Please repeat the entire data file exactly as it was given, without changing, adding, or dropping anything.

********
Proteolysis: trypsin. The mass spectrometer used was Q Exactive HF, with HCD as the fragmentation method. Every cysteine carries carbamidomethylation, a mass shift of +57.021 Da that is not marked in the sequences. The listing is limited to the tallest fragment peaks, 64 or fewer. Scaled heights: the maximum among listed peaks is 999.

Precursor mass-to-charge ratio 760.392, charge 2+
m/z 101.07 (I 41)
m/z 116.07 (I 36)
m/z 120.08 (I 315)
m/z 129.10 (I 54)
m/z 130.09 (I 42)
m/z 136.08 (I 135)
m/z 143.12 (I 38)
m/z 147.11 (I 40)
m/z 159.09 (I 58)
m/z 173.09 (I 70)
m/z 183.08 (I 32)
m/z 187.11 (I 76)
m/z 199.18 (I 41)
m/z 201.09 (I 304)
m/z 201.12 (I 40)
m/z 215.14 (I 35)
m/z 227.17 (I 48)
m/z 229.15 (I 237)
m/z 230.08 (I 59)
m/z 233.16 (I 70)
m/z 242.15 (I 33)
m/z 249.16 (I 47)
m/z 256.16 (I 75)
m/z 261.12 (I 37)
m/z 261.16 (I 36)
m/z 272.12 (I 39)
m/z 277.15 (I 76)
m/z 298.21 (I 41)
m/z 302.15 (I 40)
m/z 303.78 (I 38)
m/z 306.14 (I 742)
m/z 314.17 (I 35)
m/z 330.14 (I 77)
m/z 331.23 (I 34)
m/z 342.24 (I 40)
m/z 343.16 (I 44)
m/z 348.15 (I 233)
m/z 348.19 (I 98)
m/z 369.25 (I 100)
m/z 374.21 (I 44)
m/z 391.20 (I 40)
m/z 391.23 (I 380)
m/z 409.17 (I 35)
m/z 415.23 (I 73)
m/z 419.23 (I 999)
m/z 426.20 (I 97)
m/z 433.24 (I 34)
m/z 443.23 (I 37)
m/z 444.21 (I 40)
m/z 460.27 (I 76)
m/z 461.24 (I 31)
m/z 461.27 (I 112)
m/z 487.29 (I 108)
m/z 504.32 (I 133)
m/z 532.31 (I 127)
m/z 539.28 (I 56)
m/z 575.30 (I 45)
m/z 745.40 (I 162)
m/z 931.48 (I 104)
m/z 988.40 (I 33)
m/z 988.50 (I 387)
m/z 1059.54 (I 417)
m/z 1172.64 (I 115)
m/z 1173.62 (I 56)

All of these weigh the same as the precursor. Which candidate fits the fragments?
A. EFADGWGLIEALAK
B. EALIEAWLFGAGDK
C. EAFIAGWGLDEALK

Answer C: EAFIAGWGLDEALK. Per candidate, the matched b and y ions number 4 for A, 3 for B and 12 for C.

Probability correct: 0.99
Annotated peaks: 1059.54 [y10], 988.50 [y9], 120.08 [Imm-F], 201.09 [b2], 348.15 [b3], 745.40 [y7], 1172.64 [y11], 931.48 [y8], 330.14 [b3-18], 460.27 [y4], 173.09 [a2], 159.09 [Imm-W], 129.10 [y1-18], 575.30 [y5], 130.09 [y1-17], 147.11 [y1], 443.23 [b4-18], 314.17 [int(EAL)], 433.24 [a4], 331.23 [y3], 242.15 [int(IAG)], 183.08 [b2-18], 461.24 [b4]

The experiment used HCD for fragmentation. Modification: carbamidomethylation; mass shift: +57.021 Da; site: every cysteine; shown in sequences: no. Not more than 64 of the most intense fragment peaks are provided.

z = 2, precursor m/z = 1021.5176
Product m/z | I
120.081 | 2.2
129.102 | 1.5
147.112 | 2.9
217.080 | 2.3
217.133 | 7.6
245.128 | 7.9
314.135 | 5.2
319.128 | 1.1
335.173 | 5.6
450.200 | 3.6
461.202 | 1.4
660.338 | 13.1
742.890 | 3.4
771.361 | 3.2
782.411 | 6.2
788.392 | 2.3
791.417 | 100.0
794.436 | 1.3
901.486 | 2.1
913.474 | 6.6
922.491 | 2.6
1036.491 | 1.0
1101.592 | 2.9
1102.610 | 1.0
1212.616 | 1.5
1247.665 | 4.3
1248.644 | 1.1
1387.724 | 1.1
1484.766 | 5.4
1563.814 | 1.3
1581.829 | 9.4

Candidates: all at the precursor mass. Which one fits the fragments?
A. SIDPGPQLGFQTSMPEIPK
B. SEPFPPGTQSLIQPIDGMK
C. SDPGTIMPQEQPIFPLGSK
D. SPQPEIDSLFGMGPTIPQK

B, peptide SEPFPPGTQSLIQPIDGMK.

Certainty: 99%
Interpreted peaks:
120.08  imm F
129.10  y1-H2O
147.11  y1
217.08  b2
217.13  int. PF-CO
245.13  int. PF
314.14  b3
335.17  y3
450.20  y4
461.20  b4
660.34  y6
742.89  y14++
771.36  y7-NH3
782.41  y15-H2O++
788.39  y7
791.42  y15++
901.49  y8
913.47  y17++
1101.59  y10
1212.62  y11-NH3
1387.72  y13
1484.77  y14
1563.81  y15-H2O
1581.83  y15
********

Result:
Proteolysis: trypsin. The mass spectrometer used was Q Exactive HF, with HCD as the fragmentation method. Every cysteine carries carbamidomethylation, a mass shift of +57.021 Da that is not marked in the sequences. The listing is limited to the tallest fragment peaks, 64 or fewer. Scaled heights: the maximum among listed peaks is 999.

Precursor mass-to-charge ratio 760.392, charge 2+
m/z 101.07 (I 41)
m/z 116.07 (I 36)
m/z 120.08 (I 315)
m/z 129.10 (I 54)
m/z 130.09 (I 42)
m/z 136.08 (I 135)
m/z 143.12 (I 38)
m/z 147.11 (I 40)
m/z 159.09 (I 58)
m/z 173.09 (I 70)
m/z 183.08 (I 32)
m/z 187.11 (I 76)
m/z 199.18 (I 41)
m/z 201.09 (I 304)
m/z 201.12 (I 40)
m/z 215.14 (I 35)
m/z 227.17 (I 48)
m/z 229.15 (I 237)
m/z 230.08 (I 59)
m/z 233.16 (I 70)
m/z 242.15 (I 33)
m/z 249.16 (I 47)
m/z 256.16 (I 75)
m/z 261.12 (I 37)
m/z 261.16 (I 36)
m/z 272.12 (I 39)
m/z 277.15 (I 76)
m/z 298.21 (I 41)
m/z 302.15 (I 40)
m/z 303.78 (I 38)
m/z 306.14 (I 742)
m/z 314.17 (I 35)
m/z 330.14 (I 77)
m/z 331.23 (I 34)
m/z 342.24 (I 40)
m/z 343.16 (I 44)
m/z 348.15 (I 233)
m/z 348.19 (I 98)
m/z 369.25 (I 100)
m/z 374.21 (I 44)
m/z 391.20 (I 40)
m/z 391.23 (I 380)
m/z 409.17 (I 35)
m/z 415.23 (I 73)
m/z 419.23 (I 999)
m/z 426.20 (I 97)
m/z 433.24 (I 34)
m/z 443.23 (I 37)
m/z 444.21 (I 40)
m/z 460.27 (I 76)
m/z 461.24 (I 31)
m/z 461.27 (I 112)
m/z 487.29 (I 108)
m/z 504.32 (I 133)
m/z 532.31 (I 127)
m/z 539.28 (I 56)
m/z 575.30 (I 45)
m/z 745.40 (I 162)
m/z 931.48 (I 104)
m/z 988.40 (I 33)
m/z 988.50 (I 387)
m/z 1059.54 (I 417)
m/z 1172.64 (I 115)
m/z 1173.62 (I 56)

All of these weigh the same as the precursor. Which candidate fits the fragments?
A. EFADGWGLIEALAK
B. EALIEAWLFGAGDK
C. EAFIAGWGLDEALK

Answer C: EAFIAGWGLDEALK. Per candidate, the matched b and y ions number 4 for A, 3 for B and 12 for C.

Probability correct: 0.99
Annotated peaks: 1059.54 [y10], 988.50 [y9], 120.08 [Imm-F], 201.09 [b2], 348.15 [b3], 745.40 [y7], 1172.64 [y11], 931.48 [y8], 330.14 [b3-18], 460.27 [y4], 173.09 [a2], 159.09 [Imm-W], 129.10 [y1-18], 575.30 [y5], 130.09 [y1-17], 147.11 [y1], 443.23 [b4-18], 314.17 [int(EAL)], 433.24 [a4], 331.23 [y3], 242.15 [int(IAG)], 183.08 [b2-18], 461.24 [b4]

The experiment used HCD for fragmentation. Modification: carbamidomethylation; mass shift: +57.021 Da; site: every cysteine; shown in sequences: no. Not more than 64 of the most intense fragment peaks are provided.

z = 2, precursor m/z = 1021.5176
Product m/z | I
120.081 | 2.2
129.102 | 1.5
147.112 | 2.9
217.080 | 2.3
217.133 | 7.6
245.128 | 7.9
314.135 | 5.2
319.128 | 1.1
335.173 | 5.6
450.200 | 3.6
461.202 | 1.4
660.338 | 13.1
742.890 | 3.4
771.361 | 3.2
782.411 | 6.2
788.392 | 2.3
791.417 | 100.0
794.436 | 1.3
901.486 | 2.1
913.474 | 6.6
922.491 | 2.6
1036.491 | 1.0
1101.592 | 2.9
1102.610 | 1.0
1212.616 | 1.5
1247.665 | 4.3
1248.644 | 1.1
1387.724 | 1.1
1484.766 | 5.4
1563.814 | 1.3
1581.829 | 9.4

Candidates: all at the precursor mass. Which one fits the fragments?
A. SIDPGPQLGFQTSMPEIPK
B. SEPFPPGTQSLIQPIDGMK
C. SDPGTIMPQEQPIFPLGSK
D. SPQPEIDSLFGMGPTIPQK

B, peptide SEPFPPGTQSLIQPIDGMK.

Certainty: 99%
Interpreted peaks:
120.08  imm F
129.10  y1-H2O
147.11  y1
217.08  b2
217.13  int. PF-CO
245.13  int. PF
314.14  b3
335.17  y3
450.20  y4
461.20  b4
660.34  y6
742.89  y14++
771.36  y7-NH3
782.41  y15-H2O++
788.39  y7
791.42  y15++
901.49  y8
913.47  y17++
1101.59  y10
1212.62  y11-NH3
1387.72  y13
1484.77  y14
1563.81  y15-H2O
1581.83  y15